This is the ultimate slightly-indulgent, festive, holiday dish. It's hard to go wrong with bread, cheese, garlic and heavy cream. Frankly, you don't need much else to make something delicious (maybe butter).
To describe this as a "crowd pleaser" puts all understatements to shame. And the recipe is so easy that it almost feels like cheating. Yes, it's delicious (see bread, cheese, and cream), but this is a dish that looks incredible uncooked as well as out of the oven.
The pumpkin gets soft and delicate. The cheese makes everything good. The garlic and herbs cut through the richness, the cream adds a velvety texture.
This recipe comes from the queen of all good things, Dorie Greenspan. Every recipe of hers that I've ever tried is both 1) delicious 2) works as written. I'm particularly fond of Around My French Table, but she is very well known for her desserts, and even has a new book on the topic. There's also a great interview with her in the current issue of Lucky Peach.
I only tweaked the recipe slightly. By tweaked, I mean I more or less eye-balled amounts as opposed to filling each pumpkin exactly as directed. Plus, we used smaller pumpkins than the one's Dorie uses. I like these sweet little pumpkins. We served this at Thanksgiving, amongst an abundance of other rich dishes; but if you're using the smaller pumpkins, you could even serve one per person. These were gone in minutes. Zero leftovers.
Stuffed Pumpkins à la Dorie Greenspan
Slightly adapted from this
Serves 4-6 (The recipe can easily be doubled and tripled; I tripled the recipe)
2 1.5 lb. pumpkins
salt and pepper, to taste
1/4 lb. GOOD quality stale bread, cut into .5-1-inch cubes (crusts can even be left on)
1/4 lb. Grueyére and/or cheddar (I used both!), cut into .5 1-inch cubes (same size as bread)
2-4 garlic cloves, roughly minced
1/4 cup chopped chives
1 tablespoon fresh thyme leaves (removed from stem)
1 teaspoon chopped rosemary
1/3 cup heavy cream
freshly grated nutmeg, to taste
Preheat the oven to 350°F.
Line a baking sheet with parchment or foil. If you're using a big pumpkin, you'll want a casserole dish or something that will hold the pumpkin in place. These little guys held up perfectly on a baking sheet.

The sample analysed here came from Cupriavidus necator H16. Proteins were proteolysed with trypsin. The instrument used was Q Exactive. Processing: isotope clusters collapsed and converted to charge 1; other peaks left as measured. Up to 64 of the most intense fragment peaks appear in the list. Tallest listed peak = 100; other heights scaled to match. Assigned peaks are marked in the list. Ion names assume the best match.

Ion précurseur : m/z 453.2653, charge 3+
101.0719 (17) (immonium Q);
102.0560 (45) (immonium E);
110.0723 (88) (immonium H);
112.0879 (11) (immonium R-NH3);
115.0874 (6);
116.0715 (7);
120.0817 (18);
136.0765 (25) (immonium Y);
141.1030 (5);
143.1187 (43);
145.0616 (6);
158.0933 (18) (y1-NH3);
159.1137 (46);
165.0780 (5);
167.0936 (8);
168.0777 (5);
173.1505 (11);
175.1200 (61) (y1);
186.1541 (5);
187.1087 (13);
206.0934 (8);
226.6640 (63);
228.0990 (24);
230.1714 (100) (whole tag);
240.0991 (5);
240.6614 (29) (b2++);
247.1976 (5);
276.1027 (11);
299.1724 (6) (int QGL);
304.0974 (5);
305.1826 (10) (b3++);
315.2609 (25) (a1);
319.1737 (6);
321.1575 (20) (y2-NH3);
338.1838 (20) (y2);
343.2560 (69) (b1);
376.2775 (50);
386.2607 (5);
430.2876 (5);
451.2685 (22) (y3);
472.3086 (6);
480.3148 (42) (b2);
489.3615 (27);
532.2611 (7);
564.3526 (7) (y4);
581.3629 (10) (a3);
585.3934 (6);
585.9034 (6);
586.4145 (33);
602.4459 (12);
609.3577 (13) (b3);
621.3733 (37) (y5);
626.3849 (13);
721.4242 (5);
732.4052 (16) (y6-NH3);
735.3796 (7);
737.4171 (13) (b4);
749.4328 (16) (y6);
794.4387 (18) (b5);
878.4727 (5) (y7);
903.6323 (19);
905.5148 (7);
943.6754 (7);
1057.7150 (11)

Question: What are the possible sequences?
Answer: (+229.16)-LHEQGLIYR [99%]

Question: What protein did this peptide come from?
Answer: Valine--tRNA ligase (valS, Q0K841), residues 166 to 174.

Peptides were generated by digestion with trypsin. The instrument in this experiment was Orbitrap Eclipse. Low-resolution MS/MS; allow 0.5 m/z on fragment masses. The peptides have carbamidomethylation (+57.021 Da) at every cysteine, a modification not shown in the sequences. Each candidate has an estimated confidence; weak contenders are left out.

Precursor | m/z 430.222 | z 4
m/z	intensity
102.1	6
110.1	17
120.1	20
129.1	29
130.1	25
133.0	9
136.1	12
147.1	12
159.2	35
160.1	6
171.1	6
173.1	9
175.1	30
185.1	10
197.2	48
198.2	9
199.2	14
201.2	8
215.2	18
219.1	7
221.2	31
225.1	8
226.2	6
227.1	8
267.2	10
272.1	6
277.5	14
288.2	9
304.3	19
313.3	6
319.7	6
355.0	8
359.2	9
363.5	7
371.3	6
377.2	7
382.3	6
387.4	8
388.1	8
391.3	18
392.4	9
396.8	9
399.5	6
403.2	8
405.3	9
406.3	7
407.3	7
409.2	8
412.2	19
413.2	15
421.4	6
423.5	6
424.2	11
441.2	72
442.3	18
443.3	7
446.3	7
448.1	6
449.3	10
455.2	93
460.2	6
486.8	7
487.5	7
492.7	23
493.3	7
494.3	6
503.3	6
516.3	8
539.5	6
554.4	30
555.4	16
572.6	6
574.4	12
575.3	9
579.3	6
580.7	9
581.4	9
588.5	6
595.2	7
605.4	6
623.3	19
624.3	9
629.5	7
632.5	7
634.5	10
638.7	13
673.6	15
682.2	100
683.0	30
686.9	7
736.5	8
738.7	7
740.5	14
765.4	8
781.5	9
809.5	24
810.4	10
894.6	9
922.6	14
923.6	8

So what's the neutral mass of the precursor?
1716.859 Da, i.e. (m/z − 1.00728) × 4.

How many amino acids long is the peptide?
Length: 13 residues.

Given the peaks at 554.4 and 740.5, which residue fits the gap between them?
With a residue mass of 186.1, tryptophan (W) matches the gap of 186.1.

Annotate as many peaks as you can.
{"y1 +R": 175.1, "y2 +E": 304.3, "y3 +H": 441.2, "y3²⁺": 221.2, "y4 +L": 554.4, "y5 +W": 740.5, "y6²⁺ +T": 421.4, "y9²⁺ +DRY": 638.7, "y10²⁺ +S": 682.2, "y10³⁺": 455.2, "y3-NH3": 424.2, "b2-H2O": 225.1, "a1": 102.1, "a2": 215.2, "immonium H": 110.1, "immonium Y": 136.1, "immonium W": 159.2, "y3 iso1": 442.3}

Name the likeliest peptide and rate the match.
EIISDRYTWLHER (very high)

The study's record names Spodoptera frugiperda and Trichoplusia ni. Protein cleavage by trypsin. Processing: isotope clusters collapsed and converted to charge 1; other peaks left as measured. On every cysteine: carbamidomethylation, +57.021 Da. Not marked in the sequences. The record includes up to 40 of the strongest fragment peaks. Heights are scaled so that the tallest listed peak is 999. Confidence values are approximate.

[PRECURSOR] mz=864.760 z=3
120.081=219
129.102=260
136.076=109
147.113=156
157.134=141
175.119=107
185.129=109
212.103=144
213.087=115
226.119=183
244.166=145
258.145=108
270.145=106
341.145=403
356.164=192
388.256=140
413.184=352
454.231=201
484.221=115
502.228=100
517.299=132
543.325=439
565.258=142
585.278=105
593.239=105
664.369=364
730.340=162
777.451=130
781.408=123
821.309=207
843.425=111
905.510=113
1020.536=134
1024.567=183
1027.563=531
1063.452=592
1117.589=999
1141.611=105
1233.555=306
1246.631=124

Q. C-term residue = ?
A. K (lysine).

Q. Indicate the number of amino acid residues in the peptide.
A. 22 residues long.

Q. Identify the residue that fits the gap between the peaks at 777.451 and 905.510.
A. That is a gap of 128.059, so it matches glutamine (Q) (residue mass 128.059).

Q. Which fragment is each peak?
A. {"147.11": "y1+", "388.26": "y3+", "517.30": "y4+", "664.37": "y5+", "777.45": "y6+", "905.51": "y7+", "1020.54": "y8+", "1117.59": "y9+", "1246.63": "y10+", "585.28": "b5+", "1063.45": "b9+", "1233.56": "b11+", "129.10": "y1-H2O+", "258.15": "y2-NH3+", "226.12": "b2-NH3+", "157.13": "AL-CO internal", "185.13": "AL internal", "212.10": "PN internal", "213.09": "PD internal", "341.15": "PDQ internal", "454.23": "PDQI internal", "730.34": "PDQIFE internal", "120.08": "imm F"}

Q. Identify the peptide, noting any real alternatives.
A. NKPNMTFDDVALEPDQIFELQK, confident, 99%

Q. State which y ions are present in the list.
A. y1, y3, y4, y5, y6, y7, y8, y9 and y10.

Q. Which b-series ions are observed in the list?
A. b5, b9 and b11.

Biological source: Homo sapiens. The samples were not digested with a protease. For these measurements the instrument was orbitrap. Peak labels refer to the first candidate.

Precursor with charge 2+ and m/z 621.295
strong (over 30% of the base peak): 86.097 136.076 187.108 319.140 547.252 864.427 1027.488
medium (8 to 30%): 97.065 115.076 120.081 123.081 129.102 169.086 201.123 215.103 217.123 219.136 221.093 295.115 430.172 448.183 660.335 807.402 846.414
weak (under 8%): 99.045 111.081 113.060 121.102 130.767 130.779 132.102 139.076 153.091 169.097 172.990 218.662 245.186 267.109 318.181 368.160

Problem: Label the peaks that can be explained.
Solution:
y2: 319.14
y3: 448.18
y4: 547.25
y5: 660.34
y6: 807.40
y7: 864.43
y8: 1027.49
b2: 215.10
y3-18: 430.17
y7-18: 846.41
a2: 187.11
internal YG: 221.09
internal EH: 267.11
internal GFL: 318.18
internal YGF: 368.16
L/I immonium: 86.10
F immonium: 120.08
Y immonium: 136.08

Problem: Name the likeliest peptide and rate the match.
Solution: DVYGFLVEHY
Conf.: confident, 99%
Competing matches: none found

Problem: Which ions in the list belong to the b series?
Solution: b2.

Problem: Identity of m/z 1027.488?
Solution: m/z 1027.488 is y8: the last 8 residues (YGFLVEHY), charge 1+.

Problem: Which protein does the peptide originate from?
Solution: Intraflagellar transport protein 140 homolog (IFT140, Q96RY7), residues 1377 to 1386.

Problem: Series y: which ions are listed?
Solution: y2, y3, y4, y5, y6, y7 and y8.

Using a very sharp large nice, CAREFULLY, cut off the top 1/4 of the pumpkin. You want to cut far enough in that you get to the opening with all its seeds, but not too far as to halve the pumpkin. You're making a lid for the pumpkin like you would for a Halloween Jack-o-Lantern. Scoop out the seeds and strings from the cap and from inside of the pumpkin. Season the inside of the pumpkin generously with salt and pepper (this is your chance to season the meat of the pumpkin!).
In a large bowl, toss the bread cubes, cheese cubes, garlic, and herbs together. Season with more pepper. Fill each pumpkin with the bread and cheese mixture. You should have plenty, but you can always make more filling if the pumpkins aren't full. You want them full, but don't force/pack it in... just gently fill each one fully.
In a liquid measuring cup, combine the heavy cream with freshly ground nutmeg. I love the flavor of nutmeg, but if you don't you can omit it. Pour a little cream into each pumpkin. You just want to moisten the mixture, but you don't want it to be too soupy.
Put the cap back on top of the pumpkin and bake for 2 hours (checking on it after 90 minutes). For the last 20 minutes of cooking, remove the cap so that the inside can brown a little. You want the pumpkin flesh to be completely tender and for the cheese to be bubbling.
When the pumpkin is ready, very carefully bring it to the table or transfer it to a platter that you'll bring to the table.
I served these whole, and people scooped out the pumpkin and cheese and bread filling. You can also cut it into big wedges (that will ooze out cheese). This is perfect for a holiday meal, or a cold winter night.